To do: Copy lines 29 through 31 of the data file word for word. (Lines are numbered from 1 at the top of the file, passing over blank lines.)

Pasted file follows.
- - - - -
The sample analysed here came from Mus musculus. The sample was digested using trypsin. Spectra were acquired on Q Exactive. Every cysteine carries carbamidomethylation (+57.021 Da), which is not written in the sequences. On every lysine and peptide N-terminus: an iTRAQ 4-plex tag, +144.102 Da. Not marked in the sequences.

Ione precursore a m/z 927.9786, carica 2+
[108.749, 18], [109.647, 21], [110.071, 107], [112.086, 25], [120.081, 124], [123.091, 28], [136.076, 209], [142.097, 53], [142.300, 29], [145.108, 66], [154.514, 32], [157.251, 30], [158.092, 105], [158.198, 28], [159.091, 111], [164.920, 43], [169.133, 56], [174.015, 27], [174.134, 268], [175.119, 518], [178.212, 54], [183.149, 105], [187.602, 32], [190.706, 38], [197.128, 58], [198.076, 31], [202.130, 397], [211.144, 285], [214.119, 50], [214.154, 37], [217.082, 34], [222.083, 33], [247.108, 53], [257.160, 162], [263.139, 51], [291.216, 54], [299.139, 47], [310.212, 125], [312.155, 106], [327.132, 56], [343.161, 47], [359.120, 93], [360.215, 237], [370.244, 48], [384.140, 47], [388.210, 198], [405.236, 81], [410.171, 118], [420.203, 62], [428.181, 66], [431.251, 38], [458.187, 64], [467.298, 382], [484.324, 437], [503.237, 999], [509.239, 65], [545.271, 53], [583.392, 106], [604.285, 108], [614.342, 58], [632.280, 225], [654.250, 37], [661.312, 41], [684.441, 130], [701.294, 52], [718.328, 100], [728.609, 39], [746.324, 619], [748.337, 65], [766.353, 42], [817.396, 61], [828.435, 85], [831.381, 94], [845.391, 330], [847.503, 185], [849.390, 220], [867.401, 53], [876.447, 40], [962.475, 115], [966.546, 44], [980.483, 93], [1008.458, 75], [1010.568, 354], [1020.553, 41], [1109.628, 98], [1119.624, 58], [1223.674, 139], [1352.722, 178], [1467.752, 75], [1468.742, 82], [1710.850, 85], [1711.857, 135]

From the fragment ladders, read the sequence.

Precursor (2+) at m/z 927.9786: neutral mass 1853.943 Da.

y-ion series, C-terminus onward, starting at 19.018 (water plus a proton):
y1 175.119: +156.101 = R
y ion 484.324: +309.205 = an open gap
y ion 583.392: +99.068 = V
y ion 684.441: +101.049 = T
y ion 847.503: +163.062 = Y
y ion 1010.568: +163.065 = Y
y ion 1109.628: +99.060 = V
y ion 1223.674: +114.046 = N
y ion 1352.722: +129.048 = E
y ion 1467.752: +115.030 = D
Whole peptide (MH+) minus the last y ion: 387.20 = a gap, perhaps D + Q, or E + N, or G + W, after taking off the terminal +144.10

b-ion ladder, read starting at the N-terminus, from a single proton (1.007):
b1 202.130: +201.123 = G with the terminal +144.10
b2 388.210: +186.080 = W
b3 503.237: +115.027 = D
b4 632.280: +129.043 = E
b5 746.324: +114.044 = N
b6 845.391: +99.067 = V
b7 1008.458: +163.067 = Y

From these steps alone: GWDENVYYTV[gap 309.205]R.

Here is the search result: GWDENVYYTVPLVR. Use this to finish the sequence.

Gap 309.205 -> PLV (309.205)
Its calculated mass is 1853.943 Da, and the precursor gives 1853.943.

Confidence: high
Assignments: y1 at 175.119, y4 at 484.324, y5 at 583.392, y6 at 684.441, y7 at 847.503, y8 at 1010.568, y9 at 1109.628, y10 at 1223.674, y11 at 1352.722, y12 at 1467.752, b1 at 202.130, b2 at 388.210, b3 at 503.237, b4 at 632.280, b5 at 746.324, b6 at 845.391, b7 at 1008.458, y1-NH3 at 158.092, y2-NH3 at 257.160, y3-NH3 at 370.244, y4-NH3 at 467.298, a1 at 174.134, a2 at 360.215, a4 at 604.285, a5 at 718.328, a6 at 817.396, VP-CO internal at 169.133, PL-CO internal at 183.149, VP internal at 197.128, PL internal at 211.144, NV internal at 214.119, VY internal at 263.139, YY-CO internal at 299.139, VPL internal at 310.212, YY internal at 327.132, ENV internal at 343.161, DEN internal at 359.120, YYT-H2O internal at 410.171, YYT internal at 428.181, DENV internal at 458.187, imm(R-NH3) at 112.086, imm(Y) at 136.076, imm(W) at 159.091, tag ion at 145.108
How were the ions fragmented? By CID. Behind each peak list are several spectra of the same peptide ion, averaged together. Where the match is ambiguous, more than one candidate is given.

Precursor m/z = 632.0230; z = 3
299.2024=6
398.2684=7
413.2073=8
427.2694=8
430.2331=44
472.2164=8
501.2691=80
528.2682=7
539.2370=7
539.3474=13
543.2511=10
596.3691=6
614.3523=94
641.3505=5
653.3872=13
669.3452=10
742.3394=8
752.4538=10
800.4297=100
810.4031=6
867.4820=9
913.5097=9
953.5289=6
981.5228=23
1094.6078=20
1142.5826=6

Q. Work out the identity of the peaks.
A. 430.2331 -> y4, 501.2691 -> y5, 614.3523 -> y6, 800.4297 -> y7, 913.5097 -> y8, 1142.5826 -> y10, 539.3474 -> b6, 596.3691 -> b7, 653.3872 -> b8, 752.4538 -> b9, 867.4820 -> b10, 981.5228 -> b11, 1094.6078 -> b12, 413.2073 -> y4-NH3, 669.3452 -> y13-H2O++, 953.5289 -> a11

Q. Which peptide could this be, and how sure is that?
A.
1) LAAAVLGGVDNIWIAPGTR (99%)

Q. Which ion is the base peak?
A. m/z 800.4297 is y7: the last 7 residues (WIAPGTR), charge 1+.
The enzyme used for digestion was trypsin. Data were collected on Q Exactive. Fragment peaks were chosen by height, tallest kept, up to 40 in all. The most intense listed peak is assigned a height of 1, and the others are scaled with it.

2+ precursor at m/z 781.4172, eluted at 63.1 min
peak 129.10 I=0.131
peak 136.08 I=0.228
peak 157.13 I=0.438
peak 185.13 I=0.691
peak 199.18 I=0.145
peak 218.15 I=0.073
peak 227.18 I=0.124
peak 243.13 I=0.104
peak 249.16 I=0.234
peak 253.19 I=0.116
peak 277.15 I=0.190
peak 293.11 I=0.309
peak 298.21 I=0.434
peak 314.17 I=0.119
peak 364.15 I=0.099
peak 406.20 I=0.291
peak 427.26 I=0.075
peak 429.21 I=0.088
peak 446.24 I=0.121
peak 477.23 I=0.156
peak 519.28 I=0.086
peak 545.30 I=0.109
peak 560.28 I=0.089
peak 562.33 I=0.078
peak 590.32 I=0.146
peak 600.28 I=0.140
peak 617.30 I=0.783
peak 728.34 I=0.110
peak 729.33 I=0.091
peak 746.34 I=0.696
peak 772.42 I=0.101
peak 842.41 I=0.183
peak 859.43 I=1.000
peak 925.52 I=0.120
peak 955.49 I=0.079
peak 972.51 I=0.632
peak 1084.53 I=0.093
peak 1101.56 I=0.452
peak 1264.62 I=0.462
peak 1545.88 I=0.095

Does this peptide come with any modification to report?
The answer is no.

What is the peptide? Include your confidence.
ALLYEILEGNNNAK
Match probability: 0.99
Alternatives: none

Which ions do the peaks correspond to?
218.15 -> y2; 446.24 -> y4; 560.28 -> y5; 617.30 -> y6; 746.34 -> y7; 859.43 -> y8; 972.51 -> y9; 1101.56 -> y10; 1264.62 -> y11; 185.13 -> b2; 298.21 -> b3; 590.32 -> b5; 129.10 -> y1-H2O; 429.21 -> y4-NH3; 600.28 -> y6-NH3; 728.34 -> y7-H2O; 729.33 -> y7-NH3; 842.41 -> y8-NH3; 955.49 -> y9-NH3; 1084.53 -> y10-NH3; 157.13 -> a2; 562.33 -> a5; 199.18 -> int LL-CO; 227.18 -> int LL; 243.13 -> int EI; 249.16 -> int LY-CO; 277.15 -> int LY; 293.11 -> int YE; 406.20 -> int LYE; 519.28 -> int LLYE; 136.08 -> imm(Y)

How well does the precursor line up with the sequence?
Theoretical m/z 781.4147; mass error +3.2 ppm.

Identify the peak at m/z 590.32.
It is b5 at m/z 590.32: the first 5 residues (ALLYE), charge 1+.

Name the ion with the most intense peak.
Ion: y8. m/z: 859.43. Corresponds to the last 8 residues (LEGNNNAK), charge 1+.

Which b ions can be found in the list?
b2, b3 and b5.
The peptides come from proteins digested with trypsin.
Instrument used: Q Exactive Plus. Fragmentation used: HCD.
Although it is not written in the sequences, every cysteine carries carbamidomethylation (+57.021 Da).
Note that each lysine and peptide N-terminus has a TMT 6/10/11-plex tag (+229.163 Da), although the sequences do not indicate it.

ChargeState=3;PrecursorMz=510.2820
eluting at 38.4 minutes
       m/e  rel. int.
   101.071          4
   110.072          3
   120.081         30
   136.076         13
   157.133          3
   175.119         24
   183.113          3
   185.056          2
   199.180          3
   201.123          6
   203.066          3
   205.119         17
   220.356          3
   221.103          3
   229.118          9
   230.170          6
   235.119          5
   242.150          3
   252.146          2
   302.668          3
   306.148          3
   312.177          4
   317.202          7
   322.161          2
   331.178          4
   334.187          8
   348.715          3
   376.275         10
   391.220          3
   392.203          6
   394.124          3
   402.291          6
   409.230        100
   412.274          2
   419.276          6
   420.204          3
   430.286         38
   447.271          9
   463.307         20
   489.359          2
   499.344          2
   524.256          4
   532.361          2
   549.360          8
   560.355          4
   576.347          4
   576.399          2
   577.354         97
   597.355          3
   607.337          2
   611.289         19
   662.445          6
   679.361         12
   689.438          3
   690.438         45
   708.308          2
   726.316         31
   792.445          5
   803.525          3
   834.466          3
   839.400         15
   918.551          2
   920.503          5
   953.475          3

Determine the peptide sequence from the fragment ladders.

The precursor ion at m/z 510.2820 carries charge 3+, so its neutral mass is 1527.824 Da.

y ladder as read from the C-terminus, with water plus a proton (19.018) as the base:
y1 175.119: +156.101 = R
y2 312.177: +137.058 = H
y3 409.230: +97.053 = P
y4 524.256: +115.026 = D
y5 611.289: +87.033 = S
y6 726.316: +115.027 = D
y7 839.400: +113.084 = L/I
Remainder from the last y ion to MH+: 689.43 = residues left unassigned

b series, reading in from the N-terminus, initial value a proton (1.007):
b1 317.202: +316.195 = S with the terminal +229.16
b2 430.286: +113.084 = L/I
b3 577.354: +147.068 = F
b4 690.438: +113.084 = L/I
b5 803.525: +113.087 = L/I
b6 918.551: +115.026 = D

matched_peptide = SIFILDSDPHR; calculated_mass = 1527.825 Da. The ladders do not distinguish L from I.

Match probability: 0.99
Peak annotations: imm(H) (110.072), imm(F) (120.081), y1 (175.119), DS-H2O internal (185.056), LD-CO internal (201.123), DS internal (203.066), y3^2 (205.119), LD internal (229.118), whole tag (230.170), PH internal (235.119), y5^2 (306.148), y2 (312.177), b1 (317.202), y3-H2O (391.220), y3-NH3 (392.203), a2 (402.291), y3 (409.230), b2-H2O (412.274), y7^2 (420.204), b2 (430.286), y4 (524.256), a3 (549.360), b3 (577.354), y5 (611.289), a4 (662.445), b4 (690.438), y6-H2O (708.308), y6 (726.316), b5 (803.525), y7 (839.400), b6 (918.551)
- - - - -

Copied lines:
Its calculated mass is 1853.943 Da, and the precursor gives 1853.943.

Confidence: high
Assignments: y1 at 175.119, y4 at 484.324, y5 at 583.392, y6 at 684.441, y7 at 847.503, y8 at 1010.568, y9 at 1109.628, y10 at 1223.674, y11 at 1352.722, y12 at 1467.752, b1 at 202.130, b2 at 388.210, b3 at 503.237, b4 at 632.280, b5 at 746.324, b6 at 845.391, b7 at 1008.458, y1-NH3 at 158.092, y2-NH3 at 257.160, y3-NH3 at 370.244, y4-NH3 at 467.298, a1 at 174.134, a2 at 360.215, a4 at 604.285, a5 at 718.328, a6 at 817.396, VP-CO internal at 169.133, PL-CO internal at 183.149, VP internal at 197.128, PL internal at 211.144, NV internal at 214.119, VY internal at 263.139, YY-CO internal at 299.139, VPL internal at 310.212, YY internal at 327.132, ENV internal at 343.161, DEN internal at 359.120, YYT-H2O internal at 410.171, YYT internal at 428.181, DENV internal at 458.187, imm(R-NH3) at 112.086, imm(Y) at 136.076, imm(W) at 159.091, tag ion at 145.108